This winter just keeps on giving!
Off-piste snow report: 22 – 28 March for Savoie & Northern French Alps
Someone suggested we should start publishing reports about spring, spring snow and melt-freeze cycles this week. Normally we would be writing about this in March. However this year is different. We cannot see much sign of spring in the weather forecast. Winter continues. So this report is about winter snow in March.
Off-piste snow depths remain the deepest for over 40 years! With continuing cold temperatures, we’re still finding incredible cold, dry light powder snow conditions. Despite the fact that it’s now officially spring, we’re enjoying every minute of this wonderful extended winter with its fantastic skiing!
In high altitude Val d’Isere (resort level 1850 m) and other places of similar altitudes, we’ve not yet witnessed any spring skiing conditions, and don’t expect to for at least the next week or so. Maybe at lower altitudes in other places, or on sunny S facing slopes, spring skiing conditions could just be starting, but we’re still very much in the grips of winter in the Northern French Alps!
As we approach the end of the ski season, the snowpack will become more and more predictable with melting and refreezing of the snowpack, but we’re not quite there yet. This year, the relatively stable snowpack is due to vast quantities of snow which have helped prevent the development of a serious persistent weak layer during the colder months. The deep snowpack and big snowfall events have prevented the development of the type of persistent dangerous weak layer that we had over the last few years in most of the N. French Alps. In previous years this weak layer was a problem not only in the winter months, but also it became a problem in the springtime. This is not the case this year.
At the moment, off-piste conditions and risks change from day to day, but the conditions are generally stable with some isolated areas or ‘localised’ instability. Info on specific risks to look out can be found in the daily avalanche bulletin for your area. How to protect yourself from these risks – so you can enjoy the off-piste, is outlined in the ‘Tip of the Week’ below.
As off-piste skiers, we currently need to beware especially of the colder N facing slopes above 2500 m, where recently fallen snow is still very light and unbonded. There is also windslab to be found here, resting on top of the unconsolidated snow in places. Of course, these slopes are where the best quality off-piste snow can be found.
As always at this time of year, off-piste routes that are easily accessed by the ski-lifts are more stable than the less-skied ones. Places, where we need to use skins, tend to be less skied. That’s due to the stabilising effect of skier compaction. However, the easily-accessed, well-compacted areas get very quickly tracked out and so aren’t so much fun to ski (unless you like funky chopped up powder!).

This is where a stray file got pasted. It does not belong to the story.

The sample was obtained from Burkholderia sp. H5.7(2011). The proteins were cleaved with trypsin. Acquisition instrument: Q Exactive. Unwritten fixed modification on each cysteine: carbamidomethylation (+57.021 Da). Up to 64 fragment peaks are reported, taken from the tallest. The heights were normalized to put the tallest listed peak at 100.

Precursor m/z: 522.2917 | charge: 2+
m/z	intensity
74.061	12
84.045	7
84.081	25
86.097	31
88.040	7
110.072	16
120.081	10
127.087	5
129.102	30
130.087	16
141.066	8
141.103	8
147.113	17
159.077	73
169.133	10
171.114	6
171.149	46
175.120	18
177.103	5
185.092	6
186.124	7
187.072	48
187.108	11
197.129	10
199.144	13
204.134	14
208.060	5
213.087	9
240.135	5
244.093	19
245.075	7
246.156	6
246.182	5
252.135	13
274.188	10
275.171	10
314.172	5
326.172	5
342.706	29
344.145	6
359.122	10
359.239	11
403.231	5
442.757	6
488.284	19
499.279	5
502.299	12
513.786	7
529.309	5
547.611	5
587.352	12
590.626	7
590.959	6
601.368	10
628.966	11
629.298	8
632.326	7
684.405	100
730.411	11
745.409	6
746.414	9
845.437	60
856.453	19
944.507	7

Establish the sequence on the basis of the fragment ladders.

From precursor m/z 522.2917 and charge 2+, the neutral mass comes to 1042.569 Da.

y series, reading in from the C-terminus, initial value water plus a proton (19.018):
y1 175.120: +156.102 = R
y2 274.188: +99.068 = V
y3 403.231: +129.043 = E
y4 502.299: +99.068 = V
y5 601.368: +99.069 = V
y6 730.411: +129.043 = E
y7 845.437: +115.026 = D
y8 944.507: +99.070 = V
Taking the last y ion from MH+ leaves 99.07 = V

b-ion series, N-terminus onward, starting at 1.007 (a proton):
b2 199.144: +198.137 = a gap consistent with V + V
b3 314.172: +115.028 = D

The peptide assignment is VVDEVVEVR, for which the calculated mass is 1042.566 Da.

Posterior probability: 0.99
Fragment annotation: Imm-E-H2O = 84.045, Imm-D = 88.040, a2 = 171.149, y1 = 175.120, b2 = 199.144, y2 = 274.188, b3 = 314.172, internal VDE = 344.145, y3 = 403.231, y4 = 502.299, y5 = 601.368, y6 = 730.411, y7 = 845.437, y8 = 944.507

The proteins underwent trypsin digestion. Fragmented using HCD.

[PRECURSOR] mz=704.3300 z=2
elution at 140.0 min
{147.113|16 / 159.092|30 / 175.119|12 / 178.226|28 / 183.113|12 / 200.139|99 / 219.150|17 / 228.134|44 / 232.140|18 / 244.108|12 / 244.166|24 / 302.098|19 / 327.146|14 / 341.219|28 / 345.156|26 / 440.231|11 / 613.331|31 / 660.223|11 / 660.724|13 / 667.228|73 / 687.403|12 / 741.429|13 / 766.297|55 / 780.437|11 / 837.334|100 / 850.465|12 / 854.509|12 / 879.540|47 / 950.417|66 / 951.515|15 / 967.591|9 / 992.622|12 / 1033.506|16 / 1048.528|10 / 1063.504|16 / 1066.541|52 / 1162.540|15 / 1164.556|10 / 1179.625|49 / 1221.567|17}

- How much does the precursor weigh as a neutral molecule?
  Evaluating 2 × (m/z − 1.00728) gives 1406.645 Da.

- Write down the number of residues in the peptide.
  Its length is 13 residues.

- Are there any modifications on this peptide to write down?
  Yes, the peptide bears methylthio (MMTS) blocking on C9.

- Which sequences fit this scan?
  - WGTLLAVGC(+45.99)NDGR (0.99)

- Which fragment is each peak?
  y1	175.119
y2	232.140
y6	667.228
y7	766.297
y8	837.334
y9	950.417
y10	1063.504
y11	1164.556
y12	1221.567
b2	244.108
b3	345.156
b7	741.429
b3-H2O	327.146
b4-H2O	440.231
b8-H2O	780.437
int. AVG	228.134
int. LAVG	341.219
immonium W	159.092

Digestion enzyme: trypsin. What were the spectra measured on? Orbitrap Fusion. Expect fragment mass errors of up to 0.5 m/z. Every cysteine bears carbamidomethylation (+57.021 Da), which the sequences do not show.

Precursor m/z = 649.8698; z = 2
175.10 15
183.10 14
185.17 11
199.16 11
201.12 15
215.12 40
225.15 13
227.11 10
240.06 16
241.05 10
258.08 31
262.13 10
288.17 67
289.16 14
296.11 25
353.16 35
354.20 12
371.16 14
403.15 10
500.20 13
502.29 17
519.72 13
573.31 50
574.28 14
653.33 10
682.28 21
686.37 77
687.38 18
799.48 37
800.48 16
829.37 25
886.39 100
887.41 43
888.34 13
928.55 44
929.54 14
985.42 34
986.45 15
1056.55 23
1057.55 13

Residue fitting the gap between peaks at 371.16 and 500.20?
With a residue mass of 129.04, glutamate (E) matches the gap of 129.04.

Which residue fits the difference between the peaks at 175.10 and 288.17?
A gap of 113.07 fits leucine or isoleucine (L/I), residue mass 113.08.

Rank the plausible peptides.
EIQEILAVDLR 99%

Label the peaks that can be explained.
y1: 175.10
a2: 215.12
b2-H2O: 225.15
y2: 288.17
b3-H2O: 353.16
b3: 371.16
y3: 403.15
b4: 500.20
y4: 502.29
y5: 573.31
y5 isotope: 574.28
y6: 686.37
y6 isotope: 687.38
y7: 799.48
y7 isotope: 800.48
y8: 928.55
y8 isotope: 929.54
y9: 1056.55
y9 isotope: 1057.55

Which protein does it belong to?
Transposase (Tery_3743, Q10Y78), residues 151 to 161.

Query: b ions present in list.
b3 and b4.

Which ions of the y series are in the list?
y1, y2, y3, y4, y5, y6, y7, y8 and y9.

When the sun does come out in March, it is very strong and has an impact on South Facing slopes. They get crusty quite quickly. With a few sunny days ahead, we will also continue to see some natural slides of humidified snow especially due to rapid warming on slopes subject to incoming radiation from the sun. There have been a lot of these in the last week, some of them down to ground level. We’ll also probably see the odd glide crack avalanche releasing – though not many of these. These are unpredictable but not triggered by people. Just make sure you don’t hang around under them!
It looks as if it’ll be cloudy from Sunday onwards. We recommend venturing out, even when it looks uninspiring. We’ve been delighted by great conditions this week, even when the forecast was all gloom and doom!
We’ll keep you updated on any change in conditions through our HAT blog and Facebook page. The avalanche danger ratings are explained on henrysavalanchetalk.com/hat-advice/danger-rating.
Detailed weather forecast for 22nd – 28th March
Sunny and around 0C till Sunday, when the weather turns back to winter again. Then the weather will stay cold and cloudy with occasional sunny breaks and occaisonal snow in the weather. This looks set to continue for another 10 days at least. Maximum daytime temperatures of 0C to +4C. So below freezing higher up. Winter is staying with us.
Thursday 22nd: After a good overnight refreeze, we’ll see a beautiful sunny day, with just some very thin high cloud. Cold NE wind at altitude, 20 to 70 km/hr at 2500 m. 0°C at 400 m, -10° C at 3300 m. From mid-afternoon, cloud will start building up in high mountain areas. Areas like the Tarentaise and Beaufortain (e.g. Trois Vallées, Arêches) could receive a few fresh snowflakes.
Friday 23rd: Another sunny day at higher altitudes, with a sea of cloud hanging around at 2000 m. Gusts of NE wind, 40 to 60 km/hr. 0°C at 1200 m.
Saturday 24th: Continuing sunny weather in the mountains, with just some veiled high cloud. 0°C at 1500 m. Cumulus clouds will start building in the afternoon, and we could see some light snow falling overnight.
Sunday 25th & Monday 26th: Unsettled weather, with a lot of cloud. This could bring small amounts of fresh snowfall to altitudes above 1000 m. Temperatures slightly below seasonal norms.
Tuesday 27th & Wednesday 28th: A mixture of dry spells and snow showers in the mountains.
The snow conditions are really good off-piste at the moment. You can have fun and be safe by applying basic risk reduction measures:
- Apply the basic risk reduction measures that you can find in our HAT off-piste checklist to be safe off-piste.
- Use this in combination with our Essentials Talk that you can watch on-line.
Ride Hard, Ride Safe and have a great week everyone!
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